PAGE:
“When we first heard about Ebola, we thought it was to do with politics,” says Mariatu Kamara. “We denied it. There were those who said it was witchcraft. While others said it was a curse that had been placed on some people. When my sister, who was a nurse, got very sick, I wondered whether it was indeed a curse. I cared for her. I washed her. I hugged her. I held her. I didn’t want her to die, but she did.”
Two weeks later, in September 2014, Mariatu, her 24-year-old daughter Rainatu, and her adopted 12-year-old daughter Fatmata all got sick with the same symptoms. She hired a taxi to take them to Port Loko Hospital, where the doctor advised his staff not to touch them because they suspected they had Ebola. They were put in a big hall on their own. Hours passed and not a single person checked on them.
At around 6 pm that night, Rainatu died.
“Fatmata and I struggled to call out for a nurse but no one came,” she says. “It wasn’t until day break that they came to take her. So I slept with my daughter until they came for her in the morning.”
Four days later, Mariatu and Fatmata were transferred to Kenema Hospital. They picked up three other people along the way—two of them died en route. “I thought, ‘God, after these people, the next has to be me,’” Mariatu recalls.
But she and Fatmata miraculously survived. They returned to their home in Lunsar and found that all the people who rented rooms with them had died or left. “Our area was like a ghost town when we returned,” Mariatu says. “It used to be full of people and was very lively. But Ebola claimed a lot of lives in my area. There are two houses nearby that are empty now. Everyone in those two houses passed away. Whole families were wiped out.”
Mariatu could not shake the grief and guilt of her daughter’s death. When Georgina Campbell, International Medical Corps’ psychosocial coordinator in Sierra Leone, asked to meet with survivors around Lunsar, she went to voice her concerns. “I told them I was hurting and really stressed,” she says. “Out of all the ten people who I know who died, none hurt more than my own child. I told them that even though I had recovered from Ebola, I was stressed and needed help.”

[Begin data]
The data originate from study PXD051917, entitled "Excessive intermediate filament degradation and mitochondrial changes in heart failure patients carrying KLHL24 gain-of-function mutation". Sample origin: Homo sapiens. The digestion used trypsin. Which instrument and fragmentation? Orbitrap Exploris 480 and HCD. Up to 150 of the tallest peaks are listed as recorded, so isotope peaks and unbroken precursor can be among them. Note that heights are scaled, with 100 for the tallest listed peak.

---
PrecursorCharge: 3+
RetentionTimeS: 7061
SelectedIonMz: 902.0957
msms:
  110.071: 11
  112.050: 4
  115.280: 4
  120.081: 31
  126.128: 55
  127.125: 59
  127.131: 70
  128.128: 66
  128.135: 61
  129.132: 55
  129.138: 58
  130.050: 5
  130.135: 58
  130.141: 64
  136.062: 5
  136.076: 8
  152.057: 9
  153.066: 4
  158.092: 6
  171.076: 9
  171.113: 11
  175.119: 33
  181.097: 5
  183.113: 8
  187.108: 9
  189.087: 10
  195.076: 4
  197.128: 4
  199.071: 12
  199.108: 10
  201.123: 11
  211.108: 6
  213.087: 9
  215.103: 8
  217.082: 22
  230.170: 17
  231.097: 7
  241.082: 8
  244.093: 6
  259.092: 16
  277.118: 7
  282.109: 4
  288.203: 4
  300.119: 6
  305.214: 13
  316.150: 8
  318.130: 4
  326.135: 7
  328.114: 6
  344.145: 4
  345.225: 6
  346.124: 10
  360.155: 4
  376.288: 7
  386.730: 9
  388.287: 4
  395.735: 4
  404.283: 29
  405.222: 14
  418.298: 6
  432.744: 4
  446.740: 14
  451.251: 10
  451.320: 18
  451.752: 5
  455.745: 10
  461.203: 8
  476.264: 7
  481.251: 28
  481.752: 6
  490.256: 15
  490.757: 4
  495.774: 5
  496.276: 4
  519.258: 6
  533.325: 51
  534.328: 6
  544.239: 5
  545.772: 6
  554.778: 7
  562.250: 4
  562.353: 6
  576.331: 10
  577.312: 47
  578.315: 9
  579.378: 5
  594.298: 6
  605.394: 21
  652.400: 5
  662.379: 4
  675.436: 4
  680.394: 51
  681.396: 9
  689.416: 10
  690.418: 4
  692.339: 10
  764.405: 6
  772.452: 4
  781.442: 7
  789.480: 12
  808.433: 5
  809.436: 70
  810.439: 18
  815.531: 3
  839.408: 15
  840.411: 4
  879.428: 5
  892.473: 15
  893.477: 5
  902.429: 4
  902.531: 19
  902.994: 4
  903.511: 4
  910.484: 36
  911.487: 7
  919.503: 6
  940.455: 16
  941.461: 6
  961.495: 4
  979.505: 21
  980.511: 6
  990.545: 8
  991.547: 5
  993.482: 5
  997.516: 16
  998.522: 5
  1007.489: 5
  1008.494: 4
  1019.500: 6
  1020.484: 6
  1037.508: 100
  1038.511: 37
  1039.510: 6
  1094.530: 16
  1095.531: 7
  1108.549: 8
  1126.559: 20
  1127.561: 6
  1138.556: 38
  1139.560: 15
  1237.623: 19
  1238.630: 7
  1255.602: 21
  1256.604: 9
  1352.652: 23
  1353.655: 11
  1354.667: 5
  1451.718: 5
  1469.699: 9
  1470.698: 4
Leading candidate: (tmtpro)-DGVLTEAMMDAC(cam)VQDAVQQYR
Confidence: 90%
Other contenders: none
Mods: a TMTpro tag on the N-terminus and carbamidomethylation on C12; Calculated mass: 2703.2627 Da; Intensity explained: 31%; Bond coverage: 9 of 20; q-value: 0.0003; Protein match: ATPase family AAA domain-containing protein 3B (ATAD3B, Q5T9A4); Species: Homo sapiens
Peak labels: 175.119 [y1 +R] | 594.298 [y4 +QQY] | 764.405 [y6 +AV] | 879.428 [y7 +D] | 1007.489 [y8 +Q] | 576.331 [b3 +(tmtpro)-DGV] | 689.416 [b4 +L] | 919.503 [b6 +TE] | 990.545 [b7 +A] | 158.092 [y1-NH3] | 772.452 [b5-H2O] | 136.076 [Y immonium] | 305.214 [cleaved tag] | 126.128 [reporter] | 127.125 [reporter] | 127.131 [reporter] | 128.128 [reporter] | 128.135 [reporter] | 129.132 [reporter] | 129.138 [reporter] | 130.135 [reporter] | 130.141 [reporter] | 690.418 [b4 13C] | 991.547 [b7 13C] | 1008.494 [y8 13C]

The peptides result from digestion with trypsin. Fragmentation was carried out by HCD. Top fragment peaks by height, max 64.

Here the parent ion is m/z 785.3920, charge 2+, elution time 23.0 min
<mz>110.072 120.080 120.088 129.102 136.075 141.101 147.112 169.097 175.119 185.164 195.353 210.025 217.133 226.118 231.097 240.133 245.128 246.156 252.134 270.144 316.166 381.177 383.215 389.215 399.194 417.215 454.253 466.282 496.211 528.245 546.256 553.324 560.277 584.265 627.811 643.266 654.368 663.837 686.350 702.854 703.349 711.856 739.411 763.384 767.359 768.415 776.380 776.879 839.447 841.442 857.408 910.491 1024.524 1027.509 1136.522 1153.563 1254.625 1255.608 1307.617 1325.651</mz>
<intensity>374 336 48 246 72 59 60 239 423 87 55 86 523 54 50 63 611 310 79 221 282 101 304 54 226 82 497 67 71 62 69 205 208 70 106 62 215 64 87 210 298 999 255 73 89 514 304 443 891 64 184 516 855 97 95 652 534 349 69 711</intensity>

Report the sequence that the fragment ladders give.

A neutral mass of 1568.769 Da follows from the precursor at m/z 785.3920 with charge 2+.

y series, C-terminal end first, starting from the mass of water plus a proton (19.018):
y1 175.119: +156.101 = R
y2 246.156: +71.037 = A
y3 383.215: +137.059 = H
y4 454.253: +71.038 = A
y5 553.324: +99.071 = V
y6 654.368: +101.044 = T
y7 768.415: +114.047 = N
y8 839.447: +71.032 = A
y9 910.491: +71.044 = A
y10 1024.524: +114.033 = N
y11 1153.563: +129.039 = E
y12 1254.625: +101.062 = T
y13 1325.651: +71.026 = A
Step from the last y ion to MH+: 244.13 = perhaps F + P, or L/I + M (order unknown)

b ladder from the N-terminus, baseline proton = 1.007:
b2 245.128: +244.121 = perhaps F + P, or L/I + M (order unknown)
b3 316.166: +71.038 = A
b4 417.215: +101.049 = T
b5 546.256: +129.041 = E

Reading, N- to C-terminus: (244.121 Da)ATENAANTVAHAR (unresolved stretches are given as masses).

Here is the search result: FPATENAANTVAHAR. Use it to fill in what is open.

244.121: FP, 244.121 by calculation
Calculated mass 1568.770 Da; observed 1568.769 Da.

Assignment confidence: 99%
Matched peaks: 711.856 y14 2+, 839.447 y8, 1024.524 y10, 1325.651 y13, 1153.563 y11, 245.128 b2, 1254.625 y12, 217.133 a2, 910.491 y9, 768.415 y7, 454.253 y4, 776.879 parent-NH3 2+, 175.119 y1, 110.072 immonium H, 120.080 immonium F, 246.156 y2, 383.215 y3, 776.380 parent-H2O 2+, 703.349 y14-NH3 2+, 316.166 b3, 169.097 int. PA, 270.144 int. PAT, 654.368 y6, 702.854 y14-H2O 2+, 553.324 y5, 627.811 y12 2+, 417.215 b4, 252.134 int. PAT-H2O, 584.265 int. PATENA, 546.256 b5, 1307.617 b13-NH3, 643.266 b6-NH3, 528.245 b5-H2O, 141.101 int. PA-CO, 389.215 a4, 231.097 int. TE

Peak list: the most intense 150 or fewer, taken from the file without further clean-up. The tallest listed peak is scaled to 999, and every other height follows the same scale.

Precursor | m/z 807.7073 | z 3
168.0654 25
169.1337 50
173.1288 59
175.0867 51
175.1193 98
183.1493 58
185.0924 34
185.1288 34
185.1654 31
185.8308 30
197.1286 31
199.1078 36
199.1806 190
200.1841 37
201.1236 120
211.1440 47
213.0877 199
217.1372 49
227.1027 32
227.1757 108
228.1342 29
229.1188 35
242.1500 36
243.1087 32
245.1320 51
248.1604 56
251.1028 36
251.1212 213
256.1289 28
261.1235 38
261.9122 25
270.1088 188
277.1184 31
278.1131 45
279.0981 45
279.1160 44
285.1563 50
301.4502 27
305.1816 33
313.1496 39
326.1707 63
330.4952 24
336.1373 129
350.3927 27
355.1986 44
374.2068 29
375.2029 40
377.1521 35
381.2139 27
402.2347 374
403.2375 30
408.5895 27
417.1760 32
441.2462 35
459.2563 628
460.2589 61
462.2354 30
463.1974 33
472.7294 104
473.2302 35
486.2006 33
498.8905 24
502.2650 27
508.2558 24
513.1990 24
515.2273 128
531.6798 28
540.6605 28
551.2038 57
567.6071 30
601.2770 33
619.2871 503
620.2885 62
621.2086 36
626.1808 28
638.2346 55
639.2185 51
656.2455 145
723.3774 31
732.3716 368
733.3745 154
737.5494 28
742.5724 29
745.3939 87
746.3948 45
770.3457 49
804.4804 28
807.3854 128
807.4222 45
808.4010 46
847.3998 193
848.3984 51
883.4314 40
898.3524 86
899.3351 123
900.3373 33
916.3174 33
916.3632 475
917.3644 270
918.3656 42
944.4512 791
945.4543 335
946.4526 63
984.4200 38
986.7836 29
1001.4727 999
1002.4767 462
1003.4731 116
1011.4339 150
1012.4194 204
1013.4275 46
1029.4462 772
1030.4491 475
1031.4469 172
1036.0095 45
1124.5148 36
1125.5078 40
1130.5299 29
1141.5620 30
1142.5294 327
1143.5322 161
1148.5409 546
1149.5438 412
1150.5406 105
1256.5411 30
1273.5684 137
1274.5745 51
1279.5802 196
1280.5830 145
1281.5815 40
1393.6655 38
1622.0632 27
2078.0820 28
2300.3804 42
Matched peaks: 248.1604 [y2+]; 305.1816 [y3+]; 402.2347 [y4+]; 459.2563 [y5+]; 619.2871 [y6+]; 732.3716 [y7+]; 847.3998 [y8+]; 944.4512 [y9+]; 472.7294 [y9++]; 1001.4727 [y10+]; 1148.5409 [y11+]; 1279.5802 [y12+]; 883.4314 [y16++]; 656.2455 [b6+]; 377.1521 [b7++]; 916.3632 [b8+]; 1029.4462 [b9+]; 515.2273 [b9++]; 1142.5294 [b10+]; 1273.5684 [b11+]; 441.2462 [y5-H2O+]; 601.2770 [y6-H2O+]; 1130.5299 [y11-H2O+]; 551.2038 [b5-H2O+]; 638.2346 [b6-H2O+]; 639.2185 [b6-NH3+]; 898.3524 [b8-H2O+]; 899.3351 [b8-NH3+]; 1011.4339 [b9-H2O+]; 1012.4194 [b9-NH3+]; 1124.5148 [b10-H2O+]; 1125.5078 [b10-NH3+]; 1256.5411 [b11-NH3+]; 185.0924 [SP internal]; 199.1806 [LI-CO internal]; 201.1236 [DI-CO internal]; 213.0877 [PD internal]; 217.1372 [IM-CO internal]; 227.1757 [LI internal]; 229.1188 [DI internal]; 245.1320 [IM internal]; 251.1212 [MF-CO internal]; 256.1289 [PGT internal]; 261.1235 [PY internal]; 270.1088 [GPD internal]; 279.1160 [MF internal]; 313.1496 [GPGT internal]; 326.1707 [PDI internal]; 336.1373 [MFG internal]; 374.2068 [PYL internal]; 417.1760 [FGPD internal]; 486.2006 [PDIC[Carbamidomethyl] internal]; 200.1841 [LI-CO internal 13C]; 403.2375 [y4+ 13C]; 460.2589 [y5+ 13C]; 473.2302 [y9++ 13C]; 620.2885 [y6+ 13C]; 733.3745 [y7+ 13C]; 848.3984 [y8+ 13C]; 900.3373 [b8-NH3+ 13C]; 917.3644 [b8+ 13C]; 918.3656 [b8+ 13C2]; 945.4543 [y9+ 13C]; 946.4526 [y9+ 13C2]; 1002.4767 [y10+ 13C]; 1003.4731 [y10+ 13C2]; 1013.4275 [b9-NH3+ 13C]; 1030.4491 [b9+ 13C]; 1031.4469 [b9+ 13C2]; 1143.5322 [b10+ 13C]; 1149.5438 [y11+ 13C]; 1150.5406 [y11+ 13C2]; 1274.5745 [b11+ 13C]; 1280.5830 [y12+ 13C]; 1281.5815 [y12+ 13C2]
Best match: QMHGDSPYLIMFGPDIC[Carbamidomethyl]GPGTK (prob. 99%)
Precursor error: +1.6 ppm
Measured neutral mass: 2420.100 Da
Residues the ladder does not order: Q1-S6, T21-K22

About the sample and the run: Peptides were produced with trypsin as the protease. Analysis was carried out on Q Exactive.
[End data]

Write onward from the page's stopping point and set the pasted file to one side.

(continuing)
She also said she wanted to work.
“I told them that if they gave us jobs, survivors like me could be an example to the other patients who are refusing medication and losing hope and the will to live,” Mariatu says. “And we could go into the communities to let people who want to deny that Ebola is real know that it is not witchcraft or a curse because of theft.”
The next day, Georgina asked Mariatu to come by for an interview. She was hired as a psychosocial officer, a role that had her sitting beside patients in the Ebola Treatment Center (ETC), encouraging them to stay strong, and out in communities to share the facts on the virus and how it can be prevented. “It is very rewarding for me to have this opportunity because I can see the difference that it makes,” she says.
Through her work on the psychosocial team, Mariatu has become a leader in her community, and no longer faces stigma as an Ebola survivor. When people have problems, they often turn to her for advice. “I have a happy life,” she says. “Everyone is coming to my house now.”
But not a day goes by when she does not think of her daughter. “I still miss my daughter, but I am learning to cope with the pain,” says Mariatu. “If I had held onto that pain it would have killed me even if Ebola did not.”